Waiting on Wednesday – Gallowglass by S. J. Morden

Welcome to my weekly segment, Waiting on Wednesday, where I look at upcoming books that I am planning to order and review in the next few months and which I think I will really enjoy.  I run this segment in conjunction with the Can’t-Wait Wednesday meme that is currently running at Wishful Endings.  Stay tuned to see reviews of these books when I get a copy of them.  For this week’s Waiting on Wednesday article, I take a look at an intriguing science fiction novel set for release later this year, Gallowglass by S. J. Morden.

Gallowglass Cover

Morden is one of those authors who I have had my eye on for a while and I have been meaning to read some of his books for a couple of years now.  I first became aware of his work back in 2018 when I saw his book, One Way, in the local book shop.  I really liked the sound of One Way’s premise, which featured a fun science fiction murder mystery premise, as a team of convict labourer astronauts who are attempting to settle Mars are picked off one by one on the planet’s surface.  Unfortunately, I did not get a chance to read One Way and I decided against reading the sequel, No Way, out of order.  But Morden has remained on my radar, and I was intrigued when I heard about the new book he had coming out, Gallowglass, especially as it should prove to be a good opportunity for me to finally read something from him.

Gallowglass, which is currently set for release on 8 December 2020, is a rather interesting-sounding science fiction novel that focuses on a ship full of desperate individuals as they race to lay claim to a resource rich asteroid.  This book has a very compelling plot synopsis behind it, and I am really looking forward to finding out how this story turns out.  I personally think that it has some potential and I am confident that I will end up enjoying it.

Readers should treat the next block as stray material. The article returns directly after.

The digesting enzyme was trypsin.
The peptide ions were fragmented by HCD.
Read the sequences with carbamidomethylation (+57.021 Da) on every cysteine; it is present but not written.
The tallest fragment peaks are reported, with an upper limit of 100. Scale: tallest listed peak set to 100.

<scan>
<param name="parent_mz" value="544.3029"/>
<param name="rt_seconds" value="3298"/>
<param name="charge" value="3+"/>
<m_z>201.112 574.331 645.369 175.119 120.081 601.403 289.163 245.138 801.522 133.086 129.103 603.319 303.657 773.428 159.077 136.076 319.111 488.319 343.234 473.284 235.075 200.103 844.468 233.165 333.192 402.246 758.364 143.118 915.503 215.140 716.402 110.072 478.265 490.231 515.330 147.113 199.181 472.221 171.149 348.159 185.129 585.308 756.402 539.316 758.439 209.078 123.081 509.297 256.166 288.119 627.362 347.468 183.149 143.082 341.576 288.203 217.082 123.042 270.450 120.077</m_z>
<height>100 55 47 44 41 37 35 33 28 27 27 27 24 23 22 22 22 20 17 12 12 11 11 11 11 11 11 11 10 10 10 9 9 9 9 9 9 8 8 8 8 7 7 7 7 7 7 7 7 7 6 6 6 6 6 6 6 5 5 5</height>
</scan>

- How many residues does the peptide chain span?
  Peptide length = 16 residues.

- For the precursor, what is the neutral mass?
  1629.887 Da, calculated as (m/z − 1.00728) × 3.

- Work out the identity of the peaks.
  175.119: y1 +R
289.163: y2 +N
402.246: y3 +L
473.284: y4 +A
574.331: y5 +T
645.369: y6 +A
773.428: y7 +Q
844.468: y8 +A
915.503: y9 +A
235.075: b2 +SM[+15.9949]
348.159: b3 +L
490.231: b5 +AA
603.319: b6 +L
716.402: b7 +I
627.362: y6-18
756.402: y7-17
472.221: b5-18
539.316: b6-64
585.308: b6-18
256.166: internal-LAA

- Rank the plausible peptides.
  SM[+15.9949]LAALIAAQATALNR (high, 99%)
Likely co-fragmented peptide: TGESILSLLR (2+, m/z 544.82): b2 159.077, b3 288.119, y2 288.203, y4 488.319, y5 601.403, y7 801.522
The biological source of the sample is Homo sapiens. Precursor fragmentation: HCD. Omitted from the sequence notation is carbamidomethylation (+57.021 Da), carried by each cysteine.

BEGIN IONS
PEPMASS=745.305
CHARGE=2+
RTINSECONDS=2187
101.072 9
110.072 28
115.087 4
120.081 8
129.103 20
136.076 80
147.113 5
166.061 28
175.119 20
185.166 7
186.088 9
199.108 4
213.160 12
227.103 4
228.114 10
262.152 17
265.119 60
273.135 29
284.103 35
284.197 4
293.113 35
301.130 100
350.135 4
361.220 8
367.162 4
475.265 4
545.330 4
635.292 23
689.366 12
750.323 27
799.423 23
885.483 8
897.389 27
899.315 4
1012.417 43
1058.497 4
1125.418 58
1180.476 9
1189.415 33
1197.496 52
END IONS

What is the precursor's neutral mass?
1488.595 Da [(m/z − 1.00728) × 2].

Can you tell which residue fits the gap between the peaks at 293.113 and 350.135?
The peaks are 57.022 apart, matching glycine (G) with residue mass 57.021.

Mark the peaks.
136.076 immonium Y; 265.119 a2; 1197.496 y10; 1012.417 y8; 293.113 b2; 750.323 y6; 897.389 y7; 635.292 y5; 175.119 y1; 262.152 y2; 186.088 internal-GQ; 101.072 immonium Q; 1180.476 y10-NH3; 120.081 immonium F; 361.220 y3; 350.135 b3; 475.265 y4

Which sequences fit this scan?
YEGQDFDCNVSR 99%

Synopsis (Hachette Australia website):

The year is 2069, and the earth is in flux. Whole nations are being wiped off the map by climate change. Desperate for new resources, the space race has exploded back into life.

Corporations seek ever greater profits off-world. They offer immense rewards to anyone who can claim space’s resources in their name. The bounty on a single asteroid rivals the GDP of entire countries, so every trick, legal or not, is used to win.

Jack, the scion of a shipping magnate, is desperate to escape earth and joins a team chasing down an asteroid. But the ship he’s on is full of desperate people – each one needing the riches claiming the asteroid will bring them, and they’re willing to do anything if it means getting there first.

 Because in Space, there are no prizes for coming second. It’s all or nothing: riches beyond measure, or dying alone in the dark.